A Gallup/Lumina Foundation Poll released a few weeks ago is getting attention in the business community. In a survey of 623 business leaders, most said that higher education was important, but where an employee earned a degree, and what the degree was in, were far less important in hiring decisions than basic job skills.
There is a serious disconnect between the suppliers of pre-employment skills (the university systems) and their consumers (business). In another Gallup study, this one of Chief Academic Officers, some 96% were confident or extremely confident that their institutions were doing a good job of preparing their students for success in the workplace. Only 11% of business people in the Lumina poll strongly agreed with that statement.
In 2013, 37% of college graduates under the age of 25 were working in jobs that didn’t require a college education. Most of these were employed in health care or retail. Low wage (less than $29,000 a year) jobs account for 19% of employment, but since 2009 have accounted for 40% of all new jobs.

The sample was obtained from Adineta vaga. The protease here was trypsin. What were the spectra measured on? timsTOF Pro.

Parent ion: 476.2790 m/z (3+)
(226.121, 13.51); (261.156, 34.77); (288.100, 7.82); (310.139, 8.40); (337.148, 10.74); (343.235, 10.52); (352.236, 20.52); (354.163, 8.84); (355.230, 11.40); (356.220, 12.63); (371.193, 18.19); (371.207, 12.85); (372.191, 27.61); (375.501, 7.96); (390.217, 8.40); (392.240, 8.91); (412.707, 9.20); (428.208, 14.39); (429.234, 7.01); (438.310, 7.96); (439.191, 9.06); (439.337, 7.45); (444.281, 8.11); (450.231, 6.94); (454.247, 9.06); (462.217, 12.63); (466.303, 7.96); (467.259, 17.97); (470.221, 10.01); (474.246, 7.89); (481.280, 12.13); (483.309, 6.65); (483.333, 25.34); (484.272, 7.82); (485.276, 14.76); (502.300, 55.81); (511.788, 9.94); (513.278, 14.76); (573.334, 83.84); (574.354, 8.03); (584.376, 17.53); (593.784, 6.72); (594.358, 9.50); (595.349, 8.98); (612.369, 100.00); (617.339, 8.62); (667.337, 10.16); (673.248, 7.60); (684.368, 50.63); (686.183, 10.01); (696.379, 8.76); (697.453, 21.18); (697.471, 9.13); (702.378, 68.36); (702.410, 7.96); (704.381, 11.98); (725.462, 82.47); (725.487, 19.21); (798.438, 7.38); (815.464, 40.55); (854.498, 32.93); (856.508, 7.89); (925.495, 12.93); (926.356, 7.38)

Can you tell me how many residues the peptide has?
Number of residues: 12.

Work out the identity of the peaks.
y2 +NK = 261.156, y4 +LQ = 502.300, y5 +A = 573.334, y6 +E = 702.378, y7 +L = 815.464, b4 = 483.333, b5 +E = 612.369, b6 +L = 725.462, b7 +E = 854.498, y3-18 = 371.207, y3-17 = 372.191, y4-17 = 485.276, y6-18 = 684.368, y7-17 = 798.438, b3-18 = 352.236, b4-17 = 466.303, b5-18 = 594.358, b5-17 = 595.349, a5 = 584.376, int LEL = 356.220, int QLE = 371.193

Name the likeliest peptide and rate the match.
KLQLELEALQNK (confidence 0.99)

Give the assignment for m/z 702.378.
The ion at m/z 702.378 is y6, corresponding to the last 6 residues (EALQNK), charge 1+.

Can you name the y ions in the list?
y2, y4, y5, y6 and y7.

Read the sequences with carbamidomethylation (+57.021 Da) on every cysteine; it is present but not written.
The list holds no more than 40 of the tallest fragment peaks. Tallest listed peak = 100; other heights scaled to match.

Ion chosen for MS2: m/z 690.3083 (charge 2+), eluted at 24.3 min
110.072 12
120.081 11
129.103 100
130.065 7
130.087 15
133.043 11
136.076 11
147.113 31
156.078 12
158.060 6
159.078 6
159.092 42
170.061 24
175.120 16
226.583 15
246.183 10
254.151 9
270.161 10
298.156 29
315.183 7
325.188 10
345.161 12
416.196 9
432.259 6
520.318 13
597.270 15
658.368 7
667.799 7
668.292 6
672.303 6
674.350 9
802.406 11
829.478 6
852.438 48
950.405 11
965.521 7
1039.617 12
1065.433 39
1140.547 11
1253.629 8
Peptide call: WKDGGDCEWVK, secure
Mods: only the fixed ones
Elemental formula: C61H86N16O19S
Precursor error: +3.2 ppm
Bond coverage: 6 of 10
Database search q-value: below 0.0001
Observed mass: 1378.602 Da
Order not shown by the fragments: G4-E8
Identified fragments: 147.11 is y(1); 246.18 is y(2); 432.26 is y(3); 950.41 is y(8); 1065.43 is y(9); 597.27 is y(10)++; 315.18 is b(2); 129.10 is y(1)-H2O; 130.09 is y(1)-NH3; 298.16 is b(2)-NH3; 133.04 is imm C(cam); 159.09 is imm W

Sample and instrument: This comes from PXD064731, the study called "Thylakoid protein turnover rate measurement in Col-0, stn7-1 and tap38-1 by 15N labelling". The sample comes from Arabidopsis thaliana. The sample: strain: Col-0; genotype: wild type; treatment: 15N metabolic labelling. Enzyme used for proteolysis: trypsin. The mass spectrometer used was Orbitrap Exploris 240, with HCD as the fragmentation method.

Multiple surveys of small business owners show that a majority identify “finding qualified candidates” as their biggest HR issue. Clearly, they have looked at the current crop of college graduates and found them wanting. With those in academia apparently oblivious to the problem, there is no sign that the situation will change in the near future.
Small businesses have always been the incubator for job training. They create about 2/3 of the new jobs in the US. Owners long ago accepted that younger employees were more likely than others to eventually be wooed away by corporate mermaids with their siren song of better benefits and career paths.
Today, small businesses are using technology to reduce head count. The positions available are increasingly divided between those requiring real talent from day one and those that can be filled by a warm body. The impact on large companies who have traditionally depended on the small business training ground for basic skills is yet to be fully felt.
If you have warm-body jobs, you are likely filling them with employees who are academically overqualified. If you require appropriate education, job skills or technical training, you are lucky to be filling them at all.